April 20, 1998 12:00 PM

Say this for Judge Susan Webber Wright: She’s not one to look for the easy way out. Twenty-four years ago, Wright, then a law student at the University of Arkansas, took a course in admiralty law from a young professor named Bill Clinton. Then, as now, the future President was organizationally scattershot and managed to lose a few exams, among them Wright’s. Clinton offered to give the affected students a B-plus on the test. But Wright wasn’t about to settle for that. She insisted she be allowed to retake the exam and subsequently went home with an A.

More recently, her willingness to do the Wright thing, regardless of the consequences, may have saved Clinton from political ruin—at least for now. With her ruling April 1 to dismiss Paula Jones’s sexual harassment suit against the President, Wright, 49, a U.S. district judge in Little Rock, ended a grievous public embarrassment that had plagued the Administration for four years. Wright didn’t rule out the possibility, as Jones had alleged, that then-governor Clinton exposed himself and requested oral sex in his suite at the Excelsior Hotel in Little Rock on May 8, 1991. But she did conclude that while such an act would be “boorish,” it did not constitute sexual harassment or deprive Jones of her civil rights. While Jones’s supporters voiced dismay over the ruling, many legal experts consider it sound. “Judge Wright showed a lot of gumption,” says Paul Rothstein, a Georgetown University law professor. “It would have been easy to toss this hot potato to a jury so she wouldn’t incur the wrath of [those] who hate her ruling.”

Friends and colleagues who know Wright, who was appointed to the federal bench by President Bush in 1990, say she does not relish such high-profile cases, but neither does she flinch from them. Born and raised in Texarkana, Ark., she knew early on that she wanted to follow in the footsteps of her dashing father, Thomas E. Webber III. “I always thought my father and his friends, who were almost all lawyers, enjoyed what they did,” Wright told the Texarkana Gazette recently. One of the great traumas of Wright’s life was Webber’s death of liver failure when she was 16. For Susan, her younger sister Missy (who became an attorney but died of brain cancer in 1996) and her mother, Betty (who also died two years ago), it was a devastating time. More than 25 years later, Wright’s eyes still filled with tears when she discussed her father.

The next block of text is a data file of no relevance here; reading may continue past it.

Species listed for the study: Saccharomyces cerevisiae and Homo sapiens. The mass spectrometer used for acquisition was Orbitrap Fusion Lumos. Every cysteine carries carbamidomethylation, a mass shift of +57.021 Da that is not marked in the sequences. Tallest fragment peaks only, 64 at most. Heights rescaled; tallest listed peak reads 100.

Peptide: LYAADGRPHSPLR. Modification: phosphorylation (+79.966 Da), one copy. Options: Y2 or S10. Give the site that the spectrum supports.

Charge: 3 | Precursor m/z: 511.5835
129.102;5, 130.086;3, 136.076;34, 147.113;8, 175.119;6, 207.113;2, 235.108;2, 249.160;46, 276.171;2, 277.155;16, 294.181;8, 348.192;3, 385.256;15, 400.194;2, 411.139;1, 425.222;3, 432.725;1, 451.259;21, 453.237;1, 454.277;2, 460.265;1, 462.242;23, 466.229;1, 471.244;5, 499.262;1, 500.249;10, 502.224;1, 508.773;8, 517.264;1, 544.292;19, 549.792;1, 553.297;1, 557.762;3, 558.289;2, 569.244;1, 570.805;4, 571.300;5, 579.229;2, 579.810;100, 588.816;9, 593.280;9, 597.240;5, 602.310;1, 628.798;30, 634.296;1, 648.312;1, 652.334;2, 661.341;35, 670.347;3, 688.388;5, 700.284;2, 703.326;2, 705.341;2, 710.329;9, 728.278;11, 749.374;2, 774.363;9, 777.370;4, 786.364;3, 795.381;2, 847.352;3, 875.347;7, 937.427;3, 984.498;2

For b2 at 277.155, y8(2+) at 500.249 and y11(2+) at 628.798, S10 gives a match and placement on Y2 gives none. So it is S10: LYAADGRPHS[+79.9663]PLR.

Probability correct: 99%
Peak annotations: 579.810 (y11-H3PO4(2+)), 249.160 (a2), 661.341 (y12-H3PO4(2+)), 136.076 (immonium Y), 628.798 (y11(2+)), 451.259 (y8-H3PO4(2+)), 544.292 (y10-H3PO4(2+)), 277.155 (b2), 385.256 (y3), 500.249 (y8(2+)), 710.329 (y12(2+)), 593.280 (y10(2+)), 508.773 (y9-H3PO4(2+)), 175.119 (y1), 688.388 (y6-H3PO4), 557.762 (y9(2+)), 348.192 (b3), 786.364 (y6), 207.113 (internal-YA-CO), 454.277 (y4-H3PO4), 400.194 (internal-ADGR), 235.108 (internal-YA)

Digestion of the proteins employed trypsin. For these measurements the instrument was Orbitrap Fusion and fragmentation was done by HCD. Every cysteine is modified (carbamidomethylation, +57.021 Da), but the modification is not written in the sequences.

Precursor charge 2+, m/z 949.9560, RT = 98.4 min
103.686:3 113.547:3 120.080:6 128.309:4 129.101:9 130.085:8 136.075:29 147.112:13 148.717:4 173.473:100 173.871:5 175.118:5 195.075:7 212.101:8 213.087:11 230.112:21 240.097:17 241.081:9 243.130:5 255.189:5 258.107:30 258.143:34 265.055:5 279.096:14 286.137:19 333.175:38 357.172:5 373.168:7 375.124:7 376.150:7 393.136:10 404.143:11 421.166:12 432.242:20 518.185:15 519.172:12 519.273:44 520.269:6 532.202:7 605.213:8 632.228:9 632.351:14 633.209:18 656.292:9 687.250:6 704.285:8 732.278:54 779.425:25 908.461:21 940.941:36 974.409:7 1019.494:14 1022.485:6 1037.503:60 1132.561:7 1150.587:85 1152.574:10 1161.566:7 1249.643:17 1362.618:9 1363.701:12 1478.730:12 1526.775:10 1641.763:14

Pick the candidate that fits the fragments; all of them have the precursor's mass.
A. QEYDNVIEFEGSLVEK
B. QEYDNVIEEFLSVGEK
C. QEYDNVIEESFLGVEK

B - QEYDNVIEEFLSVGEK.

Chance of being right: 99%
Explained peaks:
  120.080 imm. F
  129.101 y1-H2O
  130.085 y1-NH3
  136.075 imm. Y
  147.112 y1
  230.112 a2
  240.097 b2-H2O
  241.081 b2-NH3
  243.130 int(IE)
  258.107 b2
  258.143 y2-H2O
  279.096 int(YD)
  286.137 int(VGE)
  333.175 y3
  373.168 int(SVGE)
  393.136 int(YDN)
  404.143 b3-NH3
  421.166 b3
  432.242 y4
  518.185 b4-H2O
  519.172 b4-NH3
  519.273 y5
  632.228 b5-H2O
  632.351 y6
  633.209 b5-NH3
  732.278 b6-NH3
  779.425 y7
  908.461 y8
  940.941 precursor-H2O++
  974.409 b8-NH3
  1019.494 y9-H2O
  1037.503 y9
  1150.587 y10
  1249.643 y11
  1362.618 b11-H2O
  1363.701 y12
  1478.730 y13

Webber’s death forced Wright’s mother to go to work at a bank, and it was only with the help of scholarships and waitressing jobs that Wright was able, in 1966, to enter Randolph-Macon Woman’s College in Virginia. As shy at first as she was studious, “she opened up a lot more during her last two years,” says Ernest Duff, a professor of politics and her college adviser. “She talked more in class and was willing to challenge a professor. Susan always had conservative political views.” Wright went on to earn a master’s in public administration at the University of Arkansas at Fayetteville, then entered law school there. Graduating third in her class in 1975, she was the first woman elected editor-in-chief of the law review. After a series of teaching positions elsewhere, she settled in at the University of Arkansas at Little Rock, where she taught courses in gas, oil and mineral-rights law. It was there she met Robert Wright, a highly respected law professor 17 years her senior, whom she married in 1983. They have a daughter, Robin, 11, and Wright is considered a doting mother. “Bob and Susan always make time for that child—it’s a wonderful thing to see,” says Henry Hudson, dean of the Trinity Episcopal Cathedral, where Wright teaches Sunday school.